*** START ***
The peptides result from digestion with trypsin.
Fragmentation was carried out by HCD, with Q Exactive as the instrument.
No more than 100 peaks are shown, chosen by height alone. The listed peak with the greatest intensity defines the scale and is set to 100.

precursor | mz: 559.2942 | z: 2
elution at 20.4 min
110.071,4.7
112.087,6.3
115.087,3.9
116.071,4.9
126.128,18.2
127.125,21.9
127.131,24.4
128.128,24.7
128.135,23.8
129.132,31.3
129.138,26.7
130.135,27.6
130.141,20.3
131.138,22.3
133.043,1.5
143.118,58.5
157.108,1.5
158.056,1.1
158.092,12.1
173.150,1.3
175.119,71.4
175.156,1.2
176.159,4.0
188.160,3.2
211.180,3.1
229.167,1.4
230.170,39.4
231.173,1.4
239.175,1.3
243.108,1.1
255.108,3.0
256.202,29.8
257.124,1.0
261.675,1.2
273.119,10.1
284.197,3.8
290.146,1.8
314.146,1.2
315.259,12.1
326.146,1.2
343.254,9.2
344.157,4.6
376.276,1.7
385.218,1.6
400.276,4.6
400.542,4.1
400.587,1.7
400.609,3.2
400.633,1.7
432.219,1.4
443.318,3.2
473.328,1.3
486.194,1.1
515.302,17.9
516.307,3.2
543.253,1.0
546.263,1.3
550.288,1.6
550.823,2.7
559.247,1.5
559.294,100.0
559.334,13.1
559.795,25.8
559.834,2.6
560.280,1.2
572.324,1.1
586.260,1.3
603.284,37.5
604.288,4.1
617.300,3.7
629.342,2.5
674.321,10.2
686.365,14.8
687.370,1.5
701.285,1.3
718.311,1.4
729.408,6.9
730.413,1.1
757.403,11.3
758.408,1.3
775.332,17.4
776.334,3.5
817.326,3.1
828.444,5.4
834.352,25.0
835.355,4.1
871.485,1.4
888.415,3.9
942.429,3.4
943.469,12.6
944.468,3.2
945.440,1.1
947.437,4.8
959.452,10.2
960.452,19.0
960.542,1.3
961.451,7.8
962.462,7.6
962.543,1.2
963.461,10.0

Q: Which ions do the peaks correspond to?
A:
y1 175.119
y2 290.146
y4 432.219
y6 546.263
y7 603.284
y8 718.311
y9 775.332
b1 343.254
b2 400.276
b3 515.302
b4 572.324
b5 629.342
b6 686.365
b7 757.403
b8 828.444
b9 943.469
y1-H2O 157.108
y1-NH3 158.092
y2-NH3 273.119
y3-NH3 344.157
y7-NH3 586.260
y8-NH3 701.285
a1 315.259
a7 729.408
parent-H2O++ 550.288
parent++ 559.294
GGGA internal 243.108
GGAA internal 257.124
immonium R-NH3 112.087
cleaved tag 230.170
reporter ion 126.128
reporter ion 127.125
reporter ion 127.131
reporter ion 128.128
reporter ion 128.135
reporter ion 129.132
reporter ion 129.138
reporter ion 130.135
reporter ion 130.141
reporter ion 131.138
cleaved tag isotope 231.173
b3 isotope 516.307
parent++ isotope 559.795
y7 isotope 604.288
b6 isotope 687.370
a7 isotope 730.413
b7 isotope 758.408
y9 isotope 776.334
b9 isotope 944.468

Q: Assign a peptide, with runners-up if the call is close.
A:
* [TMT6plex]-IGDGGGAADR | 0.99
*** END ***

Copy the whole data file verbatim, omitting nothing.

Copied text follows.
The peptides result from digestion with trypsin.
Fragmentation was carried out by HCD, with Q Exactive as the instrument.
No more than 100 peaks are shown, chosen by height alone. The listed peak with the greatest intensity defines the scale and is set to 100.

precursor | mz: 559.2942 | z: 2
elution at 20.4 min
110.071,4.7
112.087,6.3
115.087,3.9
116.071,4.9
126.128,18.2
127.125,21.9
127.131,24.4
128.128,24.7
128.135,23.8
129.132,31.3
129.138,26.7
130.135,27.6
130.141,20.3
131.138,22.3
133.043,1.5
143.118,58.5
157.108,1.5
158.056,1.1
158.092,12.1
173.150,1.3
175.119,71.4
175.156,1.2
176.159,4.0
188.160,3.2
211.180,3.1
229.167,1.4
230.170,39.4
231.173,1.4
239.175,1.3
243.108,1.1
255.108,3.0
256.202,29.8
257.124,1.0
261.675,1.2
273.119,10.1
284.197,3.8
290.146,1.8
314.146,1.2
315.259,12.1
326.146,1.2
343.254,9.2
344.157,4.6
376.276,1.7
385.218,1.6
400.276,4.6
400.542,4.1
400.587,1.7
400.609,3.2
400.633,1.7
432.219,1.4
443.318,3.2
473.328,1.3
486.194,1.1
515.302,17.9
516.307,3.2
543.253,1.0
546.263,1.3
550.288,1.6
550.823,2.7
559.247,1.5
559.294,100.0
559.334,13.1
559.795,25.8
559.834,2.6
560.280,1.2
572.324,1.1
586.260,1.3
603.284,37.5
604.288,4.1
617.300,3.7
629.342,2.5
674.321,10.2
686.365,14.8
687.370,1.5
701.285,1.3
718.311,1.4
729.408,6.9
730.413,1.1
757.403,11.3
758.408,1.3
775.332,17.4
776.334,3.5
817.326,3.1
828.444,5.4
834.352,25.0
835.355,4.1
871.485,1.4
888.415,3.9
942.429,3.4
943.469,12.6
944.468,3.2
945.440,1.1
947.437,4.8
959.452,10.2
960.452,19.0
960.542,1.3
961.451,7.8
962.462,7.6
962.543,1.2
963.461,10.0

Q: Which ions do the peaks correspond to?
A:
y1 175.119
y2 290.146
y4 432.219
y6 546.263
y7 603.284
y8 718.311
y9 775.332
b1 343.254
b2 400.276
b3 515.302
b4 572.324
b5 629.342
b6 686.365
b7 757.403
b8 828.444
b9 943.469
y1-H2O 157.108
y1-NH3 158.092
y2-NH3 273.119
y3-NH3 344.157
y7-NH3 586.260
y8-NH3 701.285
a1 315.259
a7 729.408
parent-H2O++ 550.288
parent++ 559.294
GGGA internal 243.108
GGAA internal 257.124
immonium R-NH3 112.087
cleaved tag 230.170
reporter ion 126.128
reporter ion 127.125
reporter ion 127.131
reporter ion 128.128
reporter ion 128.135
reporter ion 129.132
reporter ion 129.138
reporter ion 130.135
reporter ion 130.141
reporter ion 131.138
cleaved tag isotope 231.173
b3 isotope 516.307
parent++ isotope 559.795
y7 isotope 604.288
b6 isotope 687.370
a7 isotope 730.413
b7 isotope 758.408
y9 isotope 776.334
b9 isotope 944.468

Q: Assign a peptide, with runners-up if the call is close.
A:
* [TMT6plex]-IGDGGGAADR | 0.99